|A good blurb can entice someone to learn more about a book.|
What are blurbs?
Blurbs are those pesky little quotes on the front and back covers of books. For instance, the 2013 Writer's Market, which I edit, has one on the front cover from Sandra Beasley, author of Don't Kill the Birthday Girl, that reads, "To buy Writer's Market is to take charge of your publishing career. To give Writer's Market says 'I believe your voice needs to be heard.'"
Basically, they're endorsements for a book or author from a trusted source. They are recommendations.
Do I need a blurb for my book?
Recently, I engaged in a chat on Facebook about whether blurbs are even worth the time or effort of placing on a book. I mean, do they even affect book sales? Do potential readers even care?
Here's the thing about blurbs: It's going to be different for each reader. Some people will breeze past the blurbs without any notice; other people read everything on the front cover, back cover, and even introductions and forewords. But...
Book covers definitely sell books.
Attractive and professional-looking book covers sell books. Ugly and unprofessional-looking book covers can kill book sales. It's not fair to the manuscripts, but most readers really do judge books by their covers. (Sorry, I couldn't resist, but it's true!)
Blurbs enhance the professional look of a cover. Including blurbs from trusted sources adds an extra level of validation to a book. It might not seal the deal, but it might entice a potential reader to crack the cover and read the first page or two before deciding whether to buy the book.
And really, I'm pretty confident that blurbs don't harm book sales--unless it's really bad or inappropriate. However, if that's the case, the book is probably really bad and inappropriate as well, right?
How do I get blurbs for my book?
First, you can contact sources directly. In my case, I have a short list of poets who I'm planning to contact to see if they might be interested in viewing my manuscript. My first message will probably go something along the lines of, "Hey, you interested in taking a look at my manuscript and possibly providing a blurb for the cover?" No need to beat around the bush.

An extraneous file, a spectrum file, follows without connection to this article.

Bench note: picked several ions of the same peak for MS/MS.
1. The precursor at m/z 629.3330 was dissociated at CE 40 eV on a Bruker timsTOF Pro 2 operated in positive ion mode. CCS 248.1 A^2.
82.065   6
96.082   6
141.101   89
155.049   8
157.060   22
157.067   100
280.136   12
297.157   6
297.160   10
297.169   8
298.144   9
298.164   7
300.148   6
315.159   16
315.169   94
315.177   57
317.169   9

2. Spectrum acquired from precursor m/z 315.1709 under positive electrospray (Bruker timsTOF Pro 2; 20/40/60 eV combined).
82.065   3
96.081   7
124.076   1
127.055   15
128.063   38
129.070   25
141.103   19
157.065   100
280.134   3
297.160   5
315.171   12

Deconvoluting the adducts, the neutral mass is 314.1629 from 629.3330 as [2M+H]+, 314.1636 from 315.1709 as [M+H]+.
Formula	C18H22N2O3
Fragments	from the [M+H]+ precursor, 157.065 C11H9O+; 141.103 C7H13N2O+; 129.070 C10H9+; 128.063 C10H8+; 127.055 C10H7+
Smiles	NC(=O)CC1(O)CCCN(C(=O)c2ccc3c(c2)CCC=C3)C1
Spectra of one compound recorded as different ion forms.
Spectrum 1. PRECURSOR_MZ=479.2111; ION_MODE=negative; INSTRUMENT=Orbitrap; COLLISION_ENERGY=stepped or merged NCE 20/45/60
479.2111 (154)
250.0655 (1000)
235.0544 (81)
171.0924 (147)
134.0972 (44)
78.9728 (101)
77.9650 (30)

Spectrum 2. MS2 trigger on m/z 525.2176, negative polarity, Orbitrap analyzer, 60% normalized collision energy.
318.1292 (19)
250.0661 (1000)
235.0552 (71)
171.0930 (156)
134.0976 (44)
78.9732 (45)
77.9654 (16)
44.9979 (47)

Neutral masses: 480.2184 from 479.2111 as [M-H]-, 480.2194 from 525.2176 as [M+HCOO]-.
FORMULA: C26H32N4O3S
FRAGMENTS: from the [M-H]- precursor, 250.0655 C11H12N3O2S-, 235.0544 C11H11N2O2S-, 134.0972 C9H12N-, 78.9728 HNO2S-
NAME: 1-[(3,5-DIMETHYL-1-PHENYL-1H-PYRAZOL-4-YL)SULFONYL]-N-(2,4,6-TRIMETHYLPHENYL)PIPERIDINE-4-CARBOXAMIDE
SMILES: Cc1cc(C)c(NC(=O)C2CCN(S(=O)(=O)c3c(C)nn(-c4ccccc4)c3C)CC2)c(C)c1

If the poets say, "Sure," I'll send along the manuscript with a deadline for when I need the blurbs back (probably padding the deadline a little--just in case). Hopefully, they'll love what they read and send me a nice sentence or three about my book.
Another source of blurbs might be from past mentions and accomplishments. In my case, I'm wondering whether to include past mentions--like in the November 2012 issue of O, The Oprah Magazine, Samantha Reynolds wrote, "I have a poet crush on Robert Lee Brewer." Who wouldn't be interested in slapping that right on the front cover of a book? It says everything that a poet wants to hear!
What are your thoughts on blurbs? Do you think they're important? Do you (or would you) bother with them for your own book?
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Check out these other Not Bob posts:
- Solving the World's Problems, by Robert Lee Brewer.
- How to Build (or Improve) Your Writer Platform in 30 Days.
- Best Blogs for Writers to Read in 2012.
Create Your Writer Platform: The Key to Building an Audience, Selling More Books, and Finding Success as an Author
by Chuck Sambuchino
If you want a book that covers platform in all its variations, this is the title for you. Chuck Sambuchino is the author of humor titles such as How to Survive a Garden Gnome Attack and Red Dog Blue Dog, but he's also behind Guide to Literary Agents and Formatting & Submitting Your Manuscript. In other words, he's been there, done that, and lived to tell about it. Chuck covers social media, blogs, newsletters, public speaking, and more. Click the link above to check it out today.